Presentation on theme: "VARIABLE FLOW SYSTEMS INCORPORATING DIFFERENTIAL PRESSURE CONTROL VALVES (DPCVs) Andy Lucas - Crane BS&U Chris Parsloe - Parsloe Consulting Ltd."— Presentation transcript:
VARIABLE FLOW SYSTEMS INCORPORATING DIFFERENTIAL PRESSURE CONTROL VALVES (DPCVs) Andy Lucas - Crane BS&U Chris Parsloe - Parsloe Consulting Ltd
Crane Co. was founded in 1855 by Richard Teller Crane, who made the following resolution: “I am resolved to conduct my business in the strictest honesty and fairness; to avoid all deception and trickery; to deal fairly with both customers and competitors; to be liberal and just towards employees; and to put my whole mind upon the business” Crane Limited was founded in Ipswich in 1919 Crane Building Services & Utilities was created 2009
Water, Air and Steam Safety Valves Automatic Air Eliminators including
Differential Pressure Control Valves (DPCVs)
A B C DPCVs hold pressure constant across a varying resistance (such as a 2 port valve). An impulse tube connects upstream of the variable resistance (A) to the top side of a flexible diaphragm. A separate capillary (or internal tube) connects from downstream of the variable resistance (B) to the underside of the diaphragm. As the overall pressure available A-C changes, the DPCV adjusts its position such that the pressure drop A-B remains constant. This means that the 2 port valve only needs to close against a fixed, pre-set pressure differential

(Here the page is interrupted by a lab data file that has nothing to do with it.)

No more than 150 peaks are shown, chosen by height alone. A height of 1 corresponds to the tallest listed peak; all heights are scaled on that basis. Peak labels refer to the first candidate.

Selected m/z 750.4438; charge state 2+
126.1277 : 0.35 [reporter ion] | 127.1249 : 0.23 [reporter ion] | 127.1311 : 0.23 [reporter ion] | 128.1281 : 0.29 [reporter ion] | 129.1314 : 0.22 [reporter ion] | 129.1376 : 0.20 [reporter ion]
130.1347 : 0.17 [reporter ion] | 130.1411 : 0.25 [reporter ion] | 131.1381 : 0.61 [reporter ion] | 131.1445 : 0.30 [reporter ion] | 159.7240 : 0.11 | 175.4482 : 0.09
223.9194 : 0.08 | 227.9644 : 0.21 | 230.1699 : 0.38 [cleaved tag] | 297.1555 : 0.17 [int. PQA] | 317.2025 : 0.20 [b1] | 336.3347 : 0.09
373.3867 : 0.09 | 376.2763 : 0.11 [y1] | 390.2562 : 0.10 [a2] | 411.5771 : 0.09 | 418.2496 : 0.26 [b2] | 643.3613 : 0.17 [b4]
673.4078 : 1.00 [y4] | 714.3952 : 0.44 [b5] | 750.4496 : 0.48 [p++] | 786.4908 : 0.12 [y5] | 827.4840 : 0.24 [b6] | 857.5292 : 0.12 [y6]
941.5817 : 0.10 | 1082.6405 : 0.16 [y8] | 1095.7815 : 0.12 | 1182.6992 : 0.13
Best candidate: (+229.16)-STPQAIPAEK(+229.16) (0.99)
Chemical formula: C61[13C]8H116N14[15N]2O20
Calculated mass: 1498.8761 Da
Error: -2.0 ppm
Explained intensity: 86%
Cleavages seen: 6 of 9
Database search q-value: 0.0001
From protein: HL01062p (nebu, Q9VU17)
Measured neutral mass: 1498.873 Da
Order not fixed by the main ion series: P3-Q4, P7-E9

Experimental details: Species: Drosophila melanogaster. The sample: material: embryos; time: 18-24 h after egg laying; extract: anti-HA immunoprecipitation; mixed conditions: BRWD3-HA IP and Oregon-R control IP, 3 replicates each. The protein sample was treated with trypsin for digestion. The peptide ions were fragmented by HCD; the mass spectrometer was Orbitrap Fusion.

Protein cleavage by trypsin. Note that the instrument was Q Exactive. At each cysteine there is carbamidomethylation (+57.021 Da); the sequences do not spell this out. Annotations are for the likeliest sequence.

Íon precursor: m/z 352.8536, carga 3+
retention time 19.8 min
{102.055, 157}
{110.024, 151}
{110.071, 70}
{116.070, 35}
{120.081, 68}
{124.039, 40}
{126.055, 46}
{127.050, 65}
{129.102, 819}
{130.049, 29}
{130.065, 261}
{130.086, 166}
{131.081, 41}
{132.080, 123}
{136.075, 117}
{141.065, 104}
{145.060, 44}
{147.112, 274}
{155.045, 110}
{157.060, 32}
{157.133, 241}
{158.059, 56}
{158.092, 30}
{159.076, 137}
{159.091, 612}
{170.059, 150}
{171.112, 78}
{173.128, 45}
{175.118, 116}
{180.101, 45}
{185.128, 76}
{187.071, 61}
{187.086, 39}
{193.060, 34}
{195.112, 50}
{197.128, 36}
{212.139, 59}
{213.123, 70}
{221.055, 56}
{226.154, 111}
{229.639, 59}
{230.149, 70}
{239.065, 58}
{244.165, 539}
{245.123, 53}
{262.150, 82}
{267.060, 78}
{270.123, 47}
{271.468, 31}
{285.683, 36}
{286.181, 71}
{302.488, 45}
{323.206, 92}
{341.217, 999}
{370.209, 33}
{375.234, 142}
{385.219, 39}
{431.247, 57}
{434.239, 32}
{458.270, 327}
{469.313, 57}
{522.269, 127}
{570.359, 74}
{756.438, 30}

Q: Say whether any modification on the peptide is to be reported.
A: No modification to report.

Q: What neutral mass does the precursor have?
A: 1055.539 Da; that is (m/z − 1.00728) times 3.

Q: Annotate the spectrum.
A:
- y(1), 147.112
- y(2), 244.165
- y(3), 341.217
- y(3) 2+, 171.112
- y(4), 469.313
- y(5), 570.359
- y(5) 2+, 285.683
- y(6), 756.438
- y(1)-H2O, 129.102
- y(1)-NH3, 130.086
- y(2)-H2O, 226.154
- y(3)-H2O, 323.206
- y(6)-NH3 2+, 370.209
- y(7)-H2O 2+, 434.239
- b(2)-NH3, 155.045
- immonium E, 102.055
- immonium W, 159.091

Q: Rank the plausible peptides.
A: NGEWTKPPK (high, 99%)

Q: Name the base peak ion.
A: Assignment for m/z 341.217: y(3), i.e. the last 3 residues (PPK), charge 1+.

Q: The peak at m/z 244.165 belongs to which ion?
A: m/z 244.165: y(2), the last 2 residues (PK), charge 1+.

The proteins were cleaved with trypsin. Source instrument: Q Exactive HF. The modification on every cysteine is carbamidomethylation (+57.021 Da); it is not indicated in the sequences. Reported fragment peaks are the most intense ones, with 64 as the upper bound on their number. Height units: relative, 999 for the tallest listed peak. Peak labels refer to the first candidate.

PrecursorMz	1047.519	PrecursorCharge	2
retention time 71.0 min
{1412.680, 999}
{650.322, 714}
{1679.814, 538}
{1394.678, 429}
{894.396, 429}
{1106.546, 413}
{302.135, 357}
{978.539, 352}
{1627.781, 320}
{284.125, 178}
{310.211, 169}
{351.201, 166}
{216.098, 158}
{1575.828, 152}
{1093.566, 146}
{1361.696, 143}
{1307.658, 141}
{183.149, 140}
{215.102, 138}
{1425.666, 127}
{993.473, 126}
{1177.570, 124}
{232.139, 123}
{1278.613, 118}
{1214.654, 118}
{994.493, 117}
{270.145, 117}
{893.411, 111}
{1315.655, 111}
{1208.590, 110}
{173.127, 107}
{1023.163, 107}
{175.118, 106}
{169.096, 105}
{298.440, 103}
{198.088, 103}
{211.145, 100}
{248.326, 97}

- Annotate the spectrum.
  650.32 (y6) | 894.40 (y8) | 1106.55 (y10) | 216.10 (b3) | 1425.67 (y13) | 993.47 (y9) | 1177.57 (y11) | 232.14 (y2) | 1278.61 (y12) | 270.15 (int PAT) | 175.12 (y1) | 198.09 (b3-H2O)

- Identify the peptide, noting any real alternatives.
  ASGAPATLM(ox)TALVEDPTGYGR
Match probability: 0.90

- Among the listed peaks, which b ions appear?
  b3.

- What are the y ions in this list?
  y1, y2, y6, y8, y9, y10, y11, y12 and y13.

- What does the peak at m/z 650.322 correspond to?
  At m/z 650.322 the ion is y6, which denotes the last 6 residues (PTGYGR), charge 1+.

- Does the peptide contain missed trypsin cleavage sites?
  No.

Two Port Control Valves This is important because some 2 port control valves are limited in their ability to close against large pressure differentials. The simplest form of 2 port control valve is the Thermostatic Radiator Valve (TRV). These valves sense the temperature in the room and gradually close when the required temperature is achieved. They usually rely on the expansion and contraction of a wax capsule inside the valve. TRVs are typically only capable of closing against around 30kPa pressure differential. Hence, left unprotected in a system with pump pressure greater 30kPa, they may struggle to close and can become noisy. TRV IV An in-built temperature sensor closes the valve when satisfied